Gov. Phil Murphy unveiled his budget plan on a sweltering Rutgers football field facing socially-distanced lawmakers, officials and news media. He proposed a COVID-19 driven, $32.4 billion budget proposal for the rest of the fiscal year. It would borrow $4 billion and raise more than $1 billion in fees and taxes on millionaires, cigarettes, yachts and gun permits.
The governor explained the pandemic lockdown’s crushed tax revenues, confronting the state with an estimated $5.6 billion budget deficit.
“Beside setting off an unprecedented public health crisis, this pandemic also unleashed an economic crisis,” Murphy said. “1.4 million have filed for unemployment, but we cannot send the false hope things are going to simply snap back to the way they were before.”
Murphy’s proposal finally completes his original fiscal year spending plan that was put on hold when the pandemic surge sent the state into lockdown in the spring. It restores the Senior Freeze and Homestead Rebate programs that benefit senior, disabled, and low-income homeowners and leaves school funding and municipal aid flat.
It also makes a massive $4.9 billion payment into state public worker pension system. And, it borrows an idea from Sen. Cory Booker — the creation of Baby Bonds, a $1,000 deposit for each qualifying newborn that they can use at age 18.
“And as this child grows, so too will the value of this bond to help pay for things like college, to help ultimately to make a down payment on a home or start a small business,” Murphy said.
The governor again called for more federal aid from the president and Senate Majority Leader McConnell — an unlikely event. So Murphy’s pushing to borrow $4 billion, but doesn’t plan to spend it all. He’d set aside half of the money for a COVID-19 surge.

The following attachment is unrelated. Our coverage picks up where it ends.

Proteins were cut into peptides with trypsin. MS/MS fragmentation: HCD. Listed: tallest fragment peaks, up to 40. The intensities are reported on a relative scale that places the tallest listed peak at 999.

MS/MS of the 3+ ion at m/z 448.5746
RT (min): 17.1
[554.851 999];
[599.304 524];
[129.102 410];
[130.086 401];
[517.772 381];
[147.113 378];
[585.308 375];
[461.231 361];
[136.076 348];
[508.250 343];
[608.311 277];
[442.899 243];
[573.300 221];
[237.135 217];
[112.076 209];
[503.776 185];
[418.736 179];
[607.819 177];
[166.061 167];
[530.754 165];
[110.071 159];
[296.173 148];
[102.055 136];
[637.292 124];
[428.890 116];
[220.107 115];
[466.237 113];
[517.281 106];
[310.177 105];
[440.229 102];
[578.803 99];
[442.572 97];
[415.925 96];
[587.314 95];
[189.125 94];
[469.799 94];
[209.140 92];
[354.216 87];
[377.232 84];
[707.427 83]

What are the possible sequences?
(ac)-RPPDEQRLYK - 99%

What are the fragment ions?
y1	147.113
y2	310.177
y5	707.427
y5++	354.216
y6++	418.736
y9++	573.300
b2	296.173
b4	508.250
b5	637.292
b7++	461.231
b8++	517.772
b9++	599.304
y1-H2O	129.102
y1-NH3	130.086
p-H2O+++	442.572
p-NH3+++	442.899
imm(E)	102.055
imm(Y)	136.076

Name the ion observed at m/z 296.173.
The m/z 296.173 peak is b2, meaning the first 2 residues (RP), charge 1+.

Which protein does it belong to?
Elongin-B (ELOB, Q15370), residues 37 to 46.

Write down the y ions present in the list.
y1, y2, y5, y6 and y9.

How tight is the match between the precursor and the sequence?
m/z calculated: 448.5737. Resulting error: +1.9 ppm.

“This budget envisions a closing surplus of more than $2.2 billion, a much needed cushion against revenue shocks from a second wave,” Murphy said.
The budget does require state departments to cut $1.25 billion in spending. This is Murphy’s third attempt to generate $390 million by raising the so-called millionaire’s tax from 8.97% to 10.75% on gross income between $1 million and $5 million. That’s the rate already paid on income over $5 million.
“I would urge those who would pay this tax to see it this way: we’re asking you to sacrifice pennies on your top dollar to ensure every New Jerseyan has the same opportunity to succeed that you did,” Murphy said.
Democrats in the Legislature have blocked Murphy’s previous efforts to hike taxes on New Jersey’s wealthiest taxpayers.
Senate President Steve Sweeney expects tax revenues might be better than the governor predicted, but said nothing’s off the table.
“I’m not excited about taxes, period, but you can’t rule anything out right now. That would be irresponsible. We’ve never been in a place like this, so we’ve got to look at everything,” Sweeney said.
Items expected to prompt protests include the proposal to let a temporary 2.5% Corporate Business Tax surcharge become permanent. It’s a move the business community calls “irresponsible.” Plans to raise taxes and fees on firearms will draw fire from Second Amendment advocates.
Republican lawmakers panned the tax hikes and borrowing.
“This was a political speech, 100% political, and he forgot one interest group: the taxpayers of the state of New Jersey,” said Assembly Minority Leader Jon Bramnick. “This is a governor who is totally out of touch with the working people who are paying the taxes.”
“Eight new taxes during the worst recession. New Jersey residents don’t have the luxury of going out and borrowing $9 billion, even if they’re the ones who’re going to foot the bill so it’s very disappointing,” said Assemblyman Hal Wirths.
A special commission must approve the borrowing plan before it even gets to lawmakers for debate. It’s uncertain how much input the public is going to get. This budget’s on a fast track with a tight Oct. 1 deadline.